Cracking down on poachers with imaging

Woman wearing glasses and floral print dress sits at table.

A. Sue Weisler

Elizabeth Bondi ’16 (imaging science) and her team have created a deep learning system to detect elephant poachers.

Elephant and rhino poachers in South Africa can run, but they can’t hide from drones.

An imaging system created by a team led by Elizabeth Bondi ’16 (imaging science) automatically detects illegal hunters infiltrating national parks at night.

The conservation group Air Shepherd flies drones carrying thermal infrared cameras to find the body heat of humans and animals at night. Bondi’s research is helping Air Shepherd save time by rapidly analyzing imagery and predicting the presence of potential poachers.

The process of monitoring videos at night is slow and tedious, and poachers don’t wait around to get caught.

Bondi’s deep learning system, called “SPOT” (for Systematic Poacher detector), alerts the monitoring team who notifies park rangers or law enforcement of a potential threat to the animals under their protection.

Black and white night-vision view of forest.Air Shepherd AI software developed by Bondi scans infrared videos for wildlife and trespassing humans.

All night, staff at the base station monitors videos streaming from the drones. Once the imagery hits the computers, Bondi’s system takes over to check for human activity in the park. Her team labeled and fed the learning system thousands of sample images provided by Air Shepherd to build a memory bank and the basis for making predictions when scanning new videos.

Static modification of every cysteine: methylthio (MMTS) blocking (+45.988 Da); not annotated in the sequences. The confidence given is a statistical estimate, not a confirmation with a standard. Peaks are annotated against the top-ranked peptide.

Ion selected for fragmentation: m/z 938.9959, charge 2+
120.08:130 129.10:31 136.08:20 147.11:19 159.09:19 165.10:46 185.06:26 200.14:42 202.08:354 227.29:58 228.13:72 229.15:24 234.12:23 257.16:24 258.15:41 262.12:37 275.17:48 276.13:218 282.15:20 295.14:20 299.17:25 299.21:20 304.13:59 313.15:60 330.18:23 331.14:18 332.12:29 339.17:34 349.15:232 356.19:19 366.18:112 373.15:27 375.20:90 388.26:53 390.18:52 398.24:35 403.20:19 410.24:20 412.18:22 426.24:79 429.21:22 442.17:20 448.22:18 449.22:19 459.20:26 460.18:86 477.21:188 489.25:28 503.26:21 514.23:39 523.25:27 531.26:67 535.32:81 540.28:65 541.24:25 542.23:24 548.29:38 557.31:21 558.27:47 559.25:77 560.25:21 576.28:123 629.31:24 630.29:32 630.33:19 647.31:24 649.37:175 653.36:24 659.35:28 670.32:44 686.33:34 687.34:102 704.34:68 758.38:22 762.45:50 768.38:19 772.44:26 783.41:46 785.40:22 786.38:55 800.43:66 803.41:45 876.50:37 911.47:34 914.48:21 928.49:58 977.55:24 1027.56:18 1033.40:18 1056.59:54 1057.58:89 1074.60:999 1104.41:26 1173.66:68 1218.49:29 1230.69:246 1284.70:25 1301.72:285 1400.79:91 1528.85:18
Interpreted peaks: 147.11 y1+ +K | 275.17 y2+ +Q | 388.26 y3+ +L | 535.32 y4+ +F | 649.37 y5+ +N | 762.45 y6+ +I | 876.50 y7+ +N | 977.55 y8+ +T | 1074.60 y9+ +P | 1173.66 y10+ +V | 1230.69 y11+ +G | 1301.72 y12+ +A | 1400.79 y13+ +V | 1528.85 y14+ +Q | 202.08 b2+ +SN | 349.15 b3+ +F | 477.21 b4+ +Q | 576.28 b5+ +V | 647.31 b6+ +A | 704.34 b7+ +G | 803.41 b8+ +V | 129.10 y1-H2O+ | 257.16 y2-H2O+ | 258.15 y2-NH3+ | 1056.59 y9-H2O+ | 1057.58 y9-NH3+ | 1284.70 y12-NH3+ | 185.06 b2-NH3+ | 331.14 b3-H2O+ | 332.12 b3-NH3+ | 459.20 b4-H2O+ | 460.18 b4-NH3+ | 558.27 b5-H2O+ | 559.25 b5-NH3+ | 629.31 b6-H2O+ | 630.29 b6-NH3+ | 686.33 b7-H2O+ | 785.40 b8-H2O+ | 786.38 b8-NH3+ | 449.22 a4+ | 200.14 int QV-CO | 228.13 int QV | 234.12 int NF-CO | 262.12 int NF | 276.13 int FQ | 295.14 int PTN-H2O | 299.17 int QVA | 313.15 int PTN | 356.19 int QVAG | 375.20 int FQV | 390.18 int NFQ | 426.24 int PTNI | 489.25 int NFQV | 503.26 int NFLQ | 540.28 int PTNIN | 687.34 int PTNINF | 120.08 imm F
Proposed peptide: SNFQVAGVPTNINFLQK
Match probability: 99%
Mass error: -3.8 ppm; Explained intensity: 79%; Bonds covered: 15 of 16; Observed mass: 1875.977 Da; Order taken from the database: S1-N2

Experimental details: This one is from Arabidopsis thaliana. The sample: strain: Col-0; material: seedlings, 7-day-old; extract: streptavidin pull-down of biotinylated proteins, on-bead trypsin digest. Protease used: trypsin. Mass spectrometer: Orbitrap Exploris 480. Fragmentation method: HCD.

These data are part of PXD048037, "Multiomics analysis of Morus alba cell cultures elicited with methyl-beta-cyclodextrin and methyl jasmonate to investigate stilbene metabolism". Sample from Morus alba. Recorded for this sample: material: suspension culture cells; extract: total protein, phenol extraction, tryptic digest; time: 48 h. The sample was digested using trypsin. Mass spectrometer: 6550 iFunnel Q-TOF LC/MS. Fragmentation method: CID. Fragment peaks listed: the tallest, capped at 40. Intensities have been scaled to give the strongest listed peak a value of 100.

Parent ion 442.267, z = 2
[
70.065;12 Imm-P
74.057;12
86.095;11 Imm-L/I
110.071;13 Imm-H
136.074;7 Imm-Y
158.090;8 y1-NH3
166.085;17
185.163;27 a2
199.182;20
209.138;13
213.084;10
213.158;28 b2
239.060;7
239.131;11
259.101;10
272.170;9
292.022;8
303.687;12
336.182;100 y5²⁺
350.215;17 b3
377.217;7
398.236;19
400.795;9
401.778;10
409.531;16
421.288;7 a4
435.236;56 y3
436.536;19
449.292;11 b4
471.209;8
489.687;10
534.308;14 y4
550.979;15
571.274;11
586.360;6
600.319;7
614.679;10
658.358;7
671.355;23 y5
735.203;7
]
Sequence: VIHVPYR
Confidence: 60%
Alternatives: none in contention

“We’ve been able to do .3 seconds per image,” Bondi said. “After we process the image, either locally or by using cloud computing, then we’re able to display the detections we predicted.”

Bondi is leading the project at the University of Southern California’s Center for Artificial Intelligence and Society, where she is a Ph.D. candidate in computer science.

Her goal is to make drones into agents that can detect activity in the field and decide whether detections are certain enough to alert park rangers or people monitoring the videos, she said.

“Elephants are one of my favorite animals, so poaching and conservation is a cause I care about,” Bondi said. “If SPOT can be used to help people save animals and investigate further, then that would be really exciting for me. It’s one of the main reasons that I wanted to work on this project, to make sure all the work I am doing for my Ph.D. is useful in the real world and protecting animals, hopefully.”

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